Anyways, this Vandal Hearts is a turn-based tactical role-playing video game developed by my once favorite companies Konami Computer Entertainment Tokyo for the original PlayStation back in 1997. It’s got a lot of what many modern, staple SRPGs have these days, such as Fire Emblem and its ilk: a grid-based map, a variety of abilities to employ, and rock/paper/scissors combat. Y’know, warriors with swords kill archers, archers kill hawknights, and hawknights kill swordsmen. There’s also healers, mages, heavy armor warriors, and monks to contend with–who later can turn into ninja, y’know like all monks eventually do. Your enemies for each mission is comprised of similar classes, and it’s your responsibility to exploit their weaknesses, and not every mission is about destroying all the enemies as other objectives are in play.

Vandal Hearts‘ story, as far as I can remember and dig up info on, revolves around one Ash Lambert, a young warrior tormented by the traitorous legacy of his father. Ash and his wonderfully named cast of allies have dedicated themselves to stopping a power-mad dictator named Hel Spites–what a name–from rising to power. It’s a bit traditional, but I liked a lot of the characters and dialogues, and there are some early twists to deal with that make their progress slow and, at times, a little dull.

I definitely did not ever beat Vandal Hearts. I probably didn’t even get too far into the whole affair as I knew early on that SRPGs just weren’t my cup of tea. Though many years later some titles would change my mind momentarily. I do remember being confused why archers were not able to shoot diagonally. Also, moving a cursor around with a PlayStation console was a chore and never felt fluid. Still, it’s a game I think about from time to time, maybe because I dig its aesthetic so much, or because I spent so much of my lonely teenager years hanging out with my best friend the gray videogame console adorned with PSM lid stickers, and the music is super solid.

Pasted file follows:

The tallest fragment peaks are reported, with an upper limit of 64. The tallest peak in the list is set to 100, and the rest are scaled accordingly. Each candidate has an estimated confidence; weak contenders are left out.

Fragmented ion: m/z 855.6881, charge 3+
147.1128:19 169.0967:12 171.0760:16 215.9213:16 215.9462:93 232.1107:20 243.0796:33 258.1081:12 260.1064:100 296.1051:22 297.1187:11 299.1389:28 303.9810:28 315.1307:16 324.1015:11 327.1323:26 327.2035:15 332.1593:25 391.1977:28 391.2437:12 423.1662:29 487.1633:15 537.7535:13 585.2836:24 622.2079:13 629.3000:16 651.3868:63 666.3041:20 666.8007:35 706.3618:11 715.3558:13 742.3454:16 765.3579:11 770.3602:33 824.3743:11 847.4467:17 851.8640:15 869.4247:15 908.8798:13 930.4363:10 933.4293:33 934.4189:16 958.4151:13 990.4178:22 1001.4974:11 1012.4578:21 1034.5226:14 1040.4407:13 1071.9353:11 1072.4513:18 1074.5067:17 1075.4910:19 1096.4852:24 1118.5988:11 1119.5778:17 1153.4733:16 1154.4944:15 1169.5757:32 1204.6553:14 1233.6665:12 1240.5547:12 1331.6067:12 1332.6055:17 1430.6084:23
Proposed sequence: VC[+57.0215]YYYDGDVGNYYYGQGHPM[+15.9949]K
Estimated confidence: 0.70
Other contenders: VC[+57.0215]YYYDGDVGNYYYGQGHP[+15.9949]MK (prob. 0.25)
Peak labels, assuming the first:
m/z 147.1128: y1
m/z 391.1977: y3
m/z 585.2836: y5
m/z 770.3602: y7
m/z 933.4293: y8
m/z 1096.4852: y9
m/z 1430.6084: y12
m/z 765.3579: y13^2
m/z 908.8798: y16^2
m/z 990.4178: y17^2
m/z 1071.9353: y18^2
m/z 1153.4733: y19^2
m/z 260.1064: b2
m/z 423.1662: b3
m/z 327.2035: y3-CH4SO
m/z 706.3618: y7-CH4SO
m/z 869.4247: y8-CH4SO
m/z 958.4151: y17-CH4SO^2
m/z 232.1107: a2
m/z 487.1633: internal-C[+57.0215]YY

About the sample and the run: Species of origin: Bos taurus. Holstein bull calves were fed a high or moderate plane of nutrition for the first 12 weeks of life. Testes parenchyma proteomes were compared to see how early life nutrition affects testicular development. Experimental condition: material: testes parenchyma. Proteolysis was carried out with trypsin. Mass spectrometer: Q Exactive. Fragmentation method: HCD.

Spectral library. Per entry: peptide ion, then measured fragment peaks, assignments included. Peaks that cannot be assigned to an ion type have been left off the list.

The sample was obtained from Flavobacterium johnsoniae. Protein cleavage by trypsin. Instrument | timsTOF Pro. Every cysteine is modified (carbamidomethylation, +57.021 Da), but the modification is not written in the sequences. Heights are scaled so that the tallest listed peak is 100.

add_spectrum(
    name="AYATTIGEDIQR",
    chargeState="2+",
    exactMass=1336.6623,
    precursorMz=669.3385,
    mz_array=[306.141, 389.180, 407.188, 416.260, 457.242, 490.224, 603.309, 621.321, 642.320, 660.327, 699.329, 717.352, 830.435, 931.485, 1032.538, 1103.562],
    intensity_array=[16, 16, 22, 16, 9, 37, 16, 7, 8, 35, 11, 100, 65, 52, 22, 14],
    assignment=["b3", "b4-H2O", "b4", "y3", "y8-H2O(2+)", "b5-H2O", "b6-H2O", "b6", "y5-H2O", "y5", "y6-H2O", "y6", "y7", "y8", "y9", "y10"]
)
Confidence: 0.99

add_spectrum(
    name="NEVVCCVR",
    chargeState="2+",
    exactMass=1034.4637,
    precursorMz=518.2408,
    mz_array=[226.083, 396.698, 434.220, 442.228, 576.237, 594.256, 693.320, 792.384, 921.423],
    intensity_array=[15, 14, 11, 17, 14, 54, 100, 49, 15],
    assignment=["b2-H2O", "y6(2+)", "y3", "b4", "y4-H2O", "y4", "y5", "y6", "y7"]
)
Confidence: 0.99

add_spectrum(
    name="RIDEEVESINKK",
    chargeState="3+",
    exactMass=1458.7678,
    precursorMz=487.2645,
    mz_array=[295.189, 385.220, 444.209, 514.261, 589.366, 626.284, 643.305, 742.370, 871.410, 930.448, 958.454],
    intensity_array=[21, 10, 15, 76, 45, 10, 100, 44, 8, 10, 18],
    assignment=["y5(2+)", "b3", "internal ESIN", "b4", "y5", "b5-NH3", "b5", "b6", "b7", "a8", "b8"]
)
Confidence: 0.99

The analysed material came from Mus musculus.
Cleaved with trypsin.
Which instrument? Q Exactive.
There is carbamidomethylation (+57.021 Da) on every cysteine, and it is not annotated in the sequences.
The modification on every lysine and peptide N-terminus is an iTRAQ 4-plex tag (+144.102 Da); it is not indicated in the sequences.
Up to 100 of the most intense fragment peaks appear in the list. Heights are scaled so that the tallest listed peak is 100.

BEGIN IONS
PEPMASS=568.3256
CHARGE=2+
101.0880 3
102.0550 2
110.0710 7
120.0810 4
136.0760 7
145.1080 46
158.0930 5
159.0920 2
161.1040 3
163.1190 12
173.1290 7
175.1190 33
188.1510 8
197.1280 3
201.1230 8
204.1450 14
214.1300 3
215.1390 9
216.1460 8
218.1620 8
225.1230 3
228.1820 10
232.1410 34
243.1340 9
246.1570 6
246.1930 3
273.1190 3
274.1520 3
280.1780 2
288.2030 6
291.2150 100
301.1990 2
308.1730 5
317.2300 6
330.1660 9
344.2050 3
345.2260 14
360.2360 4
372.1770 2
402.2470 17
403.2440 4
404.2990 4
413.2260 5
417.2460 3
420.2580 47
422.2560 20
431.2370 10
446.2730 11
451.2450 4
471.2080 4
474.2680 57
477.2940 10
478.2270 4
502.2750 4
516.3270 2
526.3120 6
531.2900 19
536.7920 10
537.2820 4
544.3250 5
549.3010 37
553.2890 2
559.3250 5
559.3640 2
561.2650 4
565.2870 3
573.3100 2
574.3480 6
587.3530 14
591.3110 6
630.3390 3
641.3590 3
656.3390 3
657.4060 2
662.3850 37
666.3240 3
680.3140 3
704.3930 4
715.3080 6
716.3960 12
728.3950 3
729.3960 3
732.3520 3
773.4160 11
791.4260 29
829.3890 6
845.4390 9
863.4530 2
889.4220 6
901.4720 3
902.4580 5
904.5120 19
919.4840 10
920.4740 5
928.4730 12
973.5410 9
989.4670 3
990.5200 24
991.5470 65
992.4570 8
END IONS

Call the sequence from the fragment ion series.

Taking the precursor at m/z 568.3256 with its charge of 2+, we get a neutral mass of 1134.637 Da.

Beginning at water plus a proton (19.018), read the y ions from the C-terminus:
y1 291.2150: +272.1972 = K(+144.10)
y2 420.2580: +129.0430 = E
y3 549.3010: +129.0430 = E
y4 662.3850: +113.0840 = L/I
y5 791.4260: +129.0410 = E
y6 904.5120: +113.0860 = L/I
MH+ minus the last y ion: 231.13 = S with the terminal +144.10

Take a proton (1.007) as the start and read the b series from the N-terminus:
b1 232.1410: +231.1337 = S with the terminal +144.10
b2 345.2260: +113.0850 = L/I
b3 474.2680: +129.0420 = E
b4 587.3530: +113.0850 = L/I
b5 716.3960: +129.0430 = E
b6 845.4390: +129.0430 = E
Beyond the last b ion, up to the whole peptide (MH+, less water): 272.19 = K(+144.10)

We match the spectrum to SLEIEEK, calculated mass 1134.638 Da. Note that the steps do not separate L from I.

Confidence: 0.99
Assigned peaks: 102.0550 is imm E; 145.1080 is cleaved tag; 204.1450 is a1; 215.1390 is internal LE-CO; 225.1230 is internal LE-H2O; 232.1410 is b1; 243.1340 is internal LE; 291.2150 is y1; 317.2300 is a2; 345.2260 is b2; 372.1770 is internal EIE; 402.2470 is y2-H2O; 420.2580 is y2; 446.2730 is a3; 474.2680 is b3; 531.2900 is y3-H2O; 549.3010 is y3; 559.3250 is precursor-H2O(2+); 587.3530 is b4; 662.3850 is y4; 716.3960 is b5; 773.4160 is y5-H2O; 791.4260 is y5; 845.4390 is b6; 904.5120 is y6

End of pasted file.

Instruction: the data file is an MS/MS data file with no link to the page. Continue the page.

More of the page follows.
GAMES I REGRET PARTING WITH is a regular feature here at Grinding Down where I reminisce about videogames I either sold or traded in when I was young and dumb. To read up on other games I parted with, follow the tag.

Paul’s Preeminent PlayStation Plus Purge – Anomaly: Warzone Earth

Anomaly: Warzone Earth is set in the year 2018, where sections of an alien spacecraft have crash-landed in several major cities around the world, including Baghdad and Tokyo, and doom is beyond impending. Y’know, not all that much different from our current climate. Anyways, you take on the role of the commander of an armor battalion, referred to as “14th Platoon,” and are sent to investigate anomalies that have occurred in the vicinity of these wreckages and gather information on what is happening in the affected areas. See, the anomalies–which, if you didn’t know, are something that deviates from what is standard, normal, or expected–are interfering with radar and satellite imagery and must be dealt with to neutralize any potential threats.